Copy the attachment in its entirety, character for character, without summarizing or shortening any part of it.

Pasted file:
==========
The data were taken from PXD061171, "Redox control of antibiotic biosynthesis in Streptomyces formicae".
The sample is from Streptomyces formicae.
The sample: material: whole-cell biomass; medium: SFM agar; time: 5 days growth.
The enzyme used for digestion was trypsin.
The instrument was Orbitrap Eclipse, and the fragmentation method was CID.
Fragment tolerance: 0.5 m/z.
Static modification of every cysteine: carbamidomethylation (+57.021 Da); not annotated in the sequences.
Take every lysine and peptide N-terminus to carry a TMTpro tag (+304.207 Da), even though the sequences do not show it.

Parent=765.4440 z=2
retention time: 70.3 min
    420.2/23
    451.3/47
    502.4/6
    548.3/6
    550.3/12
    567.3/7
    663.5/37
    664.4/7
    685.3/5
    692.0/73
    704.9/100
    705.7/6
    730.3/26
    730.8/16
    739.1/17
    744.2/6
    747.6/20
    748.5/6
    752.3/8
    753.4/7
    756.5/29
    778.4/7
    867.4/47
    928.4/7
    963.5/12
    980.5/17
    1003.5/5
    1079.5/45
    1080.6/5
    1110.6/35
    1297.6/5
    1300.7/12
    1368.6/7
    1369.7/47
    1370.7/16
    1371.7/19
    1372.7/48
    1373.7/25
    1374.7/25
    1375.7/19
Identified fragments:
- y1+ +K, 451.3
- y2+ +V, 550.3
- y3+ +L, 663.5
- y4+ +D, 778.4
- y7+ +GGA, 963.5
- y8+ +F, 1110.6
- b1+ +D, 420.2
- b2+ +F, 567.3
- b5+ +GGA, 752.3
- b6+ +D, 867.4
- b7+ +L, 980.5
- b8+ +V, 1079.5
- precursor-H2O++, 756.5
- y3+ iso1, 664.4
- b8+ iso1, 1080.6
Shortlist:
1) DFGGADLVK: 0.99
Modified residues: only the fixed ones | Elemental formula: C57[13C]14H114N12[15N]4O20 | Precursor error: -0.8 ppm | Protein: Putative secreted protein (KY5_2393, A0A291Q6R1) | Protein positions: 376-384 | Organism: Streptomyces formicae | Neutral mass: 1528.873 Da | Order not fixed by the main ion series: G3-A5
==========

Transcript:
The data were taken from PXD061171, "Redox control of antibiotic biosynthesis in Streptomyces formicae".
The sample is from Streptomyces formicae.
The sample: material: whole-cell biomass; medium: SFM agar; time: 5 days growth.
The enzyme used for digestion was trypsin.
The instrument was Orbitrap Eclipse, and the fragmentation method was CID.
Fragment tolerance: 0.5 m/z.
Static modification of every cysteine: carbamidomethylation (+57.021 Da); not annotated in the sequences.
Take every lysine and peptide N-terminus to carry a TMTpro tag (+304.207 Da), even though the sequences do not show it.

Parent=765.4440 z=2
retention time: 70.3 min
    420.2/23
    451.3/47
    502.4/6
    548.3/6
    550.3/12
    567.3/7
    663.5/37
    664.4/7
    685.3/5
    692.0/73
    704.9/100
    705.7/6
    730.3/26
    730.8/16
    739.1/17
    744.2/6
    747.6/20
    748.5/6
    752.3/8
    753.4/7
    756.5/29
    778.4/7
    867.4/47
    928.4/7
    963.5/12
    980.5/17
    1003.5/5
    1079.5/45
    1080.6/5
    1110.6/35
    1297.6/5
    1300.7/12
    1368.6/7
    1369.7/47
    1370.7/16
    1371.7/19
    1372.7/48
    1373.7/25
    1374.7/25
    1375.7/19
Identified fragments:
- y1+ +K, 451.3
- y2+ +V, 550.3
- y3+ +L, 663.5
- y4+ +D, 778.4
- y7+ +GGA, 963.5
- y8+ +F, 1110.6
- b1+ +D, 420.2
- b2+ +F, 567.3
- b5+ +GGA, 752.3
- b6+ +D, 867.4
- b7+ +L, 980.5
- b8+ +V, 1079.5
- precursor-H2O++, 756.5
- y3+ iso1, 664.4
- b8+ iso1, 1080.6
Shortlist:
1) DFGGADLVK: 0.99
Modified residues: only the fixed ones | Elemental formula: C57[13C]14H114N12[15N]4O20 | Precursor error: -0.8 ppm | Protein: Putative secreted protein (KY5_2393, A0A291Q6R1) | Protein positions: 376-384 | Organism: Streptomyces formicae | Neutral mass: 1528.873 Da | Order not fixed by the main ion series: G3-A5